Mass Shootings, Disneyland App, Stan Lee
Top of Mind with Julie Rose - Radio Archive, Episode 942
- Nov 13, 2018 10:00 pm
- 1:43:51 mins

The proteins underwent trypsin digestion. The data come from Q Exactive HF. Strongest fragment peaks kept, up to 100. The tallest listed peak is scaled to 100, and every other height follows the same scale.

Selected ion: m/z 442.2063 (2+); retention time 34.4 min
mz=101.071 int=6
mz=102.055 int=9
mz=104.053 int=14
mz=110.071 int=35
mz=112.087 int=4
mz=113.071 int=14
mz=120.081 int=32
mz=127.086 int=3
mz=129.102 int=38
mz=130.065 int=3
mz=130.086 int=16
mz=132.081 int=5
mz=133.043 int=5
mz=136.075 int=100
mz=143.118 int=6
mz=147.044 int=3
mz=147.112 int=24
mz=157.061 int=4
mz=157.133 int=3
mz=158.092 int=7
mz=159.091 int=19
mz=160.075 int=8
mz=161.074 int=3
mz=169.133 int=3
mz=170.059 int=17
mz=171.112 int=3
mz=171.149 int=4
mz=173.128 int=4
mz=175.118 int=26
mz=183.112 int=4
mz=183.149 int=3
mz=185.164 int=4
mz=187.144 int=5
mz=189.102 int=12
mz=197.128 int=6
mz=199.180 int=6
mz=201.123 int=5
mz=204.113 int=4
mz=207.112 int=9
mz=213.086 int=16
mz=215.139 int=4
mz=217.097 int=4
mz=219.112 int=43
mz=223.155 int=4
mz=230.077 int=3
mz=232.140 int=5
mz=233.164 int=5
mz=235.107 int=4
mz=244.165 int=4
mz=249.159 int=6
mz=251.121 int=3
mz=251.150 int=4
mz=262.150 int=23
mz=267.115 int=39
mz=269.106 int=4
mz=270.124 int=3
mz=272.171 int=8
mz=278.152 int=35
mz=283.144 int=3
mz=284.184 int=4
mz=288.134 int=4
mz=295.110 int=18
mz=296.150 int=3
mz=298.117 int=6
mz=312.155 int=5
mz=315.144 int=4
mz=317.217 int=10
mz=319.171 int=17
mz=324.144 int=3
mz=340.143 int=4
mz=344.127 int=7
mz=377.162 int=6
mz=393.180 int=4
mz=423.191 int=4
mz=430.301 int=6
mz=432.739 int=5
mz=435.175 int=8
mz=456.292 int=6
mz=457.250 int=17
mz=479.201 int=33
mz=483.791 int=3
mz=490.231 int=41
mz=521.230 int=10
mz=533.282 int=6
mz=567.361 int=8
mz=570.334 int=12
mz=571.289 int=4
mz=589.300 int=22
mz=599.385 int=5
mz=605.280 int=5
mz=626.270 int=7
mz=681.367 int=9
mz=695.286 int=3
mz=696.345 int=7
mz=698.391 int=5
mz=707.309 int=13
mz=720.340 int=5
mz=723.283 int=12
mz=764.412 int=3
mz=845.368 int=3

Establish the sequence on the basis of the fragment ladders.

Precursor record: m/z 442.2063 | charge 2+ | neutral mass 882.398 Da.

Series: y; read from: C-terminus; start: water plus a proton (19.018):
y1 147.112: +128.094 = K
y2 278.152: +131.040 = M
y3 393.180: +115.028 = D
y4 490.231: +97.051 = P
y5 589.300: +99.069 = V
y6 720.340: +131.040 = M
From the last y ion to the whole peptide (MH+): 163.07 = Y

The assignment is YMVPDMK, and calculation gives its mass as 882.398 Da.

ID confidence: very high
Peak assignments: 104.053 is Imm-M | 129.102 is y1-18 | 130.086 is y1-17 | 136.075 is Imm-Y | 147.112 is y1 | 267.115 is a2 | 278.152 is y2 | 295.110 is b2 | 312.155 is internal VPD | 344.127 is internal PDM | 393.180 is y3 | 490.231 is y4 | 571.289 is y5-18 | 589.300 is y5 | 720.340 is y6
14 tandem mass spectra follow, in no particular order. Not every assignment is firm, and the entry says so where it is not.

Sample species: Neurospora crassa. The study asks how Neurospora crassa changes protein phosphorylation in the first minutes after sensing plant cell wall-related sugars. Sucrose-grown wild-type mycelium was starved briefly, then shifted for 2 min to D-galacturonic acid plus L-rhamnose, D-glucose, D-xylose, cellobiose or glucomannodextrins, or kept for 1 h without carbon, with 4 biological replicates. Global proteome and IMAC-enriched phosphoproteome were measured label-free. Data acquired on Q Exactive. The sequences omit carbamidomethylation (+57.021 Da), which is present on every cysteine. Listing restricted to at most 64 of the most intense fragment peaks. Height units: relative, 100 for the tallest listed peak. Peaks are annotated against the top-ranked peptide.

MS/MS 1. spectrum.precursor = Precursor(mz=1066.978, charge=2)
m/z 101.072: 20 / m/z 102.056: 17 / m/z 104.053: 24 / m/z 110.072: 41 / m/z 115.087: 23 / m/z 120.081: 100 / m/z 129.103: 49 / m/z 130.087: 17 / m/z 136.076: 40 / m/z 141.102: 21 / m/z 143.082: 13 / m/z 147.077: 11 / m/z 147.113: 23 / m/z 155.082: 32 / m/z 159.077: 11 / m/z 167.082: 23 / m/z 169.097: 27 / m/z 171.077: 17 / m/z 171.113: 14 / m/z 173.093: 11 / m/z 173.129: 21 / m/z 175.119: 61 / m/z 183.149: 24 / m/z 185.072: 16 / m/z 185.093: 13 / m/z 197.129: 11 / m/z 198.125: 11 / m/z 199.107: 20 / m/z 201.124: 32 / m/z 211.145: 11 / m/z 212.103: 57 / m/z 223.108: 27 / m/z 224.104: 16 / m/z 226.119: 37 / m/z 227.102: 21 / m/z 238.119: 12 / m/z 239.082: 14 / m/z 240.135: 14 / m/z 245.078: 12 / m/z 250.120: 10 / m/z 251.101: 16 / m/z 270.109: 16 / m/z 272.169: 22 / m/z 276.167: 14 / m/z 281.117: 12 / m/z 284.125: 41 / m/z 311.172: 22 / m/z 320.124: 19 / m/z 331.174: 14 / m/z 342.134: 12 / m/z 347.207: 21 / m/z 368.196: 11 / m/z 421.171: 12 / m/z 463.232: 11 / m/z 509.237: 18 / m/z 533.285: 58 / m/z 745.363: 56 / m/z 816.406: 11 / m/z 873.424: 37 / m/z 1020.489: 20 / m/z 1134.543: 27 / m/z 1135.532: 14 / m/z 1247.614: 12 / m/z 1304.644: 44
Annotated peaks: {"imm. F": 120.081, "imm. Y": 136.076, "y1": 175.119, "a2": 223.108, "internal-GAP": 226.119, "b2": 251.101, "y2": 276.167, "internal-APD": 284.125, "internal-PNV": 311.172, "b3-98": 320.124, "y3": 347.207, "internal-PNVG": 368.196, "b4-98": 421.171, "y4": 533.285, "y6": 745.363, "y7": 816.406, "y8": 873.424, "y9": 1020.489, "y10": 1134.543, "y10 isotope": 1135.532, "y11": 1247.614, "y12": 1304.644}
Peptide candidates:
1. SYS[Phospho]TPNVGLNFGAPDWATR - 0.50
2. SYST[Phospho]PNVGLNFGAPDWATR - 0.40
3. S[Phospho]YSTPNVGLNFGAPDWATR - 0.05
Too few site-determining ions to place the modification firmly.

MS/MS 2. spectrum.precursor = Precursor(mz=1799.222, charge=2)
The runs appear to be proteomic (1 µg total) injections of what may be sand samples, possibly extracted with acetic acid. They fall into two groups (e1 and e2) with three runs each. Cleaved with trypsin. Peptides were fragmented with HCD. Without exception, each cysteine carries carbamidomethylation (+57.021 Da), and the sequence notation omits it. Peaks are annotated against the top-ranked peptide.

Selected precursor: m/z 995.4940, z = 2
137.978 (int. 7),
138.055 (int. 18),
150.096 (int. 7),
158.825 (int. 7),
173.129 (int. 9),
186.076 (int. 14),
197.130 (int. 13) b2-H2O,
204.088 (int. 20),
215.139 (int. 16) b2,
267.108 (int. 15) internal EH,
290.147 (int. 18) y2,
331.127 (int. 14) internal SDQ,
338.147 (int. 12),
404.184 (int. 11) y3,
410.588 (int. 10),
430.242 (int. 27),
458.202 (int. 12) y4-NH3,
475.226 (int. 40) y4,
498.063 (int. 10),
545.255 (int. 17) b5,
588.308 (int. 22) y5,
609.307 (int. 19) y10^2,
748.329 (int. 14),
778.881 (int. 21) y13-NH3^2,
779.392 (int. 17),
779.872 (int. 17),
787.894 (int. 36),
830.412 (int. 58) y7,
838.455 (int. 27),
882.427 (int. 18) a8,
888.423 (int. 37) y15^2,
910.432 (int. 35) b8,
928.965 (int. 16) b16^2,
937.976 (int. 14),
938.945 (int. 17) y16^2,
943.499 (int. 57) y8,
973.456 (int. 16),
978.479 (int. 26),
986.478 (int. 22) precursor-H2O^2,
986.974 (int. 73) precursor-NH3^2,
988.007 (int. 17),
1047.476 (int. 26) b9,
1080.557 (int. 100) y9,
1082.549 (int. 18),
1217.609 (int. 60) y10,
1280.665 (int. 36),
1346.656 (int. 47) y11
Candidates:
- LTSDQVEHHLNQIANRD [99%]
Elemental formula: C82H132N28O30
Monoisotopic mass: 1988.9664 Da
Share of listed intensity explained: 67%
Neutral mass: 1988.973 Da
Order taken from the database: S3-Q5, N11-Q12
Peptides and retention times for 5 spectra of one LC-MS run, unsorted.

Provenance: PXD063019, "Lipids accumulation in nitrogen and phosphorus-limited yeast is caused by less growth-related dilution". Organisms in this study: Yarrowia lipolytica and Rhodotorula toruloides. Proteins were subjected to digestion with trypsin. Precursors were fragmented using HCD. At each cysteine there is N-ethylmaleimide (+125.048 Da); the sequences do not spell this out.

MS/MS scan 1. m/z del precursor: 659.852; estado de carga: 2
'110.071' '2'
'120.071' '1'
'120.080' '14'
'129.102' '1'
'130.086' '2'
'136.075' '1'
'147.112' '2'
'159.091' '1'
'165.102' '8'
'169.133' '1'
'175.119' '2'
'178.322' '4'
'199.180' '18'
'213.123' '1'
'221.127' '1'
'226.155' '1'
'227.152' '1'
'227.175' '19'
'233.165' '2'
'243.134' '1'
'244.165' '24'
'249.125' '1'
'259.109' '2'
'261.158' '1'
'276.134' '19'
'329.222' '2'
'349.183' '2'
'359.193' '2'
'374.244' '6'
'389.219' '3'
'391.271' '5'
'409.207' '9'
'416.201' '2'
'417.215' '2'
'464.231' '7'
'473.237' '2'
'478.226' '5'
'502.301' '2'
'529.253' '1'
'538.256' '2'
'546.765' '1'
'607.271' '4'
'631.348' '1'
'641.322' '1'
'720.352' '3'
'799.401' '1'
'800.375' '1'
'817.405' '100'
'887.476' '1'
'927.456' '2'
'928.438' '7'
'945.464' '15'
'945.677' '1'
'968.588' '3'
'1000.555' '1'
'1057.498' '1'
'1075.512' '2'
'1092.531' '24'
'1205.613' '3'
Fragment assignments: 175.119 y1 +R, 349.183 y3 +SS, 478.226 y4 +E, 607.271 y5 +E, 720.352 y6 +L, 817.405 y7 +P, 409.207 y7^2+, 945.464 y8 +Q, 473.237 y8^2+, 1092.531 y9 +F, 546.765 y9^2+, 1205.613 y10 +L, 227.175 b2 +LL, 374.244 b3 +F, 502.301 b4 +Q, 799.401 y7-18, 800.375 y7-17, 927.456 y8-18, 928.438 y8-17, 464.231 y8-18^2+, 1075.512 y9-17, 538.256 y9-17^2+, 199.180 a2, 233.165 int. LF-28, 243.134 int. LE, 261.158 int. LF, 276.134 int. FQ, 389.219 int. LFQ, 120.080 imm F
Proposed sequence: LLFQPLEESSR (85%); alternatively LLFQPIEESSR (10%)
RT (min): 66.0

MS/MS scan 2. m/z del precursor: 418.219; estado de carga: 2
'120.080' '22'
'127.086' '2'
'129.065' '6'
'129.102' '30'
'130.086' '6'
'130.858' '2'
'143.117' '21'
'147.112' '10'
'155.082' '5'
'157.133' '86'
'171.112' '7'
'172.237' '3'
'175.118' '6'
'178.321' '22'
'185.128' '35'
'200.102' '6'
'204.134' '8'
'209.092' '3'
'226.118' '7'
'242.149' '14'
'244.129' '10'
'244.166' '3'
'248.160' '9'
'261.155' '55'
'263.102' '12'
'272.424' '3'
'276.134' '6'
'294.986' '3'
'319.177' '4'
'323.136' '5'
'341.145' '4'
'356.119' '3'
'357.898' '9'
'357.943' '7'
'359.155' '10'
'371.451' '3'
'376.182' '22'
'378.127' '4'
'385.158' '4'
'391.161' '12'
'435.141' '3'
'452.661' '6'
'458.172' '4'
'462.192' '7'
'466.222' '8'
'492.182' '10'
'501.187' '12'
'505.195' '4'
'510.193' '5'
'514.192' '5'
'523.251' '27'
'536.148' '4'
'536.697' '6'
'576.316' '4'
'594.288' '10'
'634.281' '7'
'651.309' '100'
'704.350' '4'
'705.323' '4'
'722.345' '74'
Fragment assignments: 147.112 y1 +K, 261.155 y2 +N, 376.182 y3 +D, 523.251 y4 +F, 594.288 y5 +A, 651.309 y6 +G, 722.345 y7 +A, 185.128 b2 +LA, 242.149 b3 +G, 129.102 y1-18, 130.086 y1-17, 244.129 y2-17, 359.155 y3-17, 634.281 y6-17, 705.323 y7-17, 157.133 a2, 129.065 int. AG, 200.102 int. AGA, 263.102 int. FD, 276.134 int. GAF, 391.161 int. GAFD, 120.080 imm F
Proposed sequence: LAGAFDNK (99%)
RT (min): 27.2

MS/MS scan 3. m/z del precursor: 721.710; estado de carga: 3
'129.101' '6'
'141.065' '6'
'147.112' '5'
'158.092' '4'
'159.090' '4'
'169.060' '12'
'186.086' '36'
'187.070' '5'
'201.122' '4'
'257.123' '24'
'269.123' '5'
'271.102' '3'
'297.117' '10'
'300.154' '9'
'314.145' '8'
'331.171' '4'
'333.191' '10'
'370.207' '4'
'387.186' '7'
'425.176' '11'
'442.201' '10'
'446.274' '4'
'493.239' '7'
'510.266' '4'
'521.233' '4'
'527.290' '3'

Are Mass Shootings Contagious in America? Guest: Sherry Towers, Research Professor, Mathematical, Computational and Modeling Sciences Center, Arizona State University Twice in the last three weeks a man with a gun fired on a group of people. At a synagogue in Pittsburgh, 11 victims died. At a dance club in Thousand Oaks, 12 victims died. While mass shootings in which four or more people are shot or killed are not new in America, they are more frequently involving large numbers of victims. “Contagion” is the word some scientists have begun using to describe this acceleration. Combatting Ageism in Medical Practice Guest: Ronald Adelman, MD, Professor of Geriatrics and Gerontology, Weill Cornell Medical College and New York Presbyterian Hospital Doctors are trained to pick up on details about the health of their patients. But many doctors also fail to notice the subtle ways in which their own biases affect how they treat their patients. Physicians are particularly prone to dismissing the concerns of elderly patients because of age-related stereotypes. A handful of medical schools across the country have developed programs to combat this “ageism” among doctors in training. Looking at Disneyland Through a New Lens Guest: Benjamin Thevenin, Assistant Professor of Media Arts, Brigham Young University It’s the rare Disneyland visitor who manages to not get swept away by the immersive experience of the park. But a team of BYU professors and students has developed a mobile game app people can play while they’re at Disneyland to help them see more clearly the cultural and historical messages embedded in the park. It’s called “Dark Ride: Disneyland.” The Rise of Valley Fever Guest: Ian McHardy, Assistant Professor of Medicine, UC Davis, School of Medicine, Co-Director, UC Davis Center for Valley Fever Two years ago California saw more than 6000 cases of a serious and sometimes fatal airborne infection called Valley Fever. In 2017 that number jumped to more than 8000 cases. That figure will likely rise again this year in California, as well as Arizona, Nevada, New Mexico, Texas and Utah where the fungus that causes Valley Fever is found. If you live in one of those states, you may have had the infection, but didn’t know it. The symptoms are easily confused with pneumonia and it’s commonly misdiagnosed. Smart Medical Devices Guest: Dr. Leslie Saxon, MD, Professor of Clinical Medicine at the University of Southern California Patient compliance plagues doctors creating issues of increased healthcare costs (sporadic pill consumption equals ineffective health care), complications (longer recovery time), or even death (life critical medication). Digital health uses smart medical devices to solve these issues using sensor technology, the size of a grain of rice embedded in pills, to deliver real-time feedback and prod patients to ingest their medicine. Worlds Awaiting: Comic Book Literacy Guest: Rachel Wadham, host, Worlds Awaiting on BYUradio, Education and Juvenile Collections Librarian, BYU Stan Lee, creator of some of Marvel’s most beloved superheroes, died this week at the age of 95. So we’re going to talk comic books and superheroes with Rachel Wadham, host of Worlds Awaiting.